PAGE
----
Japan's First Attempt To Clean Up Space Didn't Go So Well

We've left over 100 million pieces of debris up there in about 60 years.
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Japan's First Attempt To Clean Up Space Didn't Go So Well

Japan's experiment to try to clean up space has ended in failure

In early December, the Japan Aerospace Exploration Agency launched a craft taking supplies to the International Space Station. On board was also an experimental magnetized tether meant to gather space junk in orbit around Earth.

But the tether didn't deploy. So on Sunday, the craft made a controlled deorbit — burning up in Earth's atmosphere on its way down.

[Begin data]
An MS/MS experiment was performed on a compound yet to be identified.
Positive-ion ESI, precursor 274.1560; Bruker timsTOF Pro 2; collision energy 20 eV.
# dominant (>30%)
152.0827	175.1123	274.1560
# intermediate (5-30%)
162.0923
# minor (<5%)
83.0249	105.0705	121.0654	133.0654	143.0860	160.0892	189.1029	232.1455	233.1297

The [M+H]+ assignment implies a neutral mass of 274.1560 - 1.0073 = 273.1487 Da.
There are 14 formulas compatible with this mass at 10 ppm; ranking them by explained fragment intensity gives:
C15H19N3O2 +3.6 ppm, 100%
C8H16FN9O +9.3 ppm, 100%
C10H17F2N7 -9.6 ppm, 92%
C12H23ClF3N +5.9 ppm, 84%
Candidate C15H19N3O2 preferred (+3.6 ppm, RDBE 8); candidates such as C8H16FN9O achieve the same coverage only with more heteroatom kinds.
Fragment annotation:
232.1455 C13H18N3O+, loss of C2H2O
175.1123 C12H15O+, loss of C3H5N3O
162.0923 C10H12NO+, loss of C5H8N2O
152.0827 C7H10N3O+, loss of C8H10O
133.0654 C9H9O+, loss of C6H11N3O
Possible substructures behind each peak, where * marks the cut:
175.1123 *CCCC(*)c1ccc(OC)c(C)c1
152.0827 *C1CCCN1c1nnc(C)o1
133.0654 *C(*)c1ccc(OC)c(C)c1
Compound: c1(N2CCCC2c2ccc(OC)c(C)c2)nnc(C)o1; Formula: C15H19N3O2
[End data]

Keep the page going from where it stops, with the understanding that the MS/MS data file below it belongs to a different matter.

Removing orbital debris is an admirable goal. Over 100 million pieces of junk have been left in orbit since we started exploring space about 60 years ago. All that trash poses a major threat to anything else we send up there. 

This experiment was the first in-space test for this kind of technology. But the U.K. is hoping to test other ways of removing space debris in 2017, and the European Space Agency has proposed similar tests for 2023.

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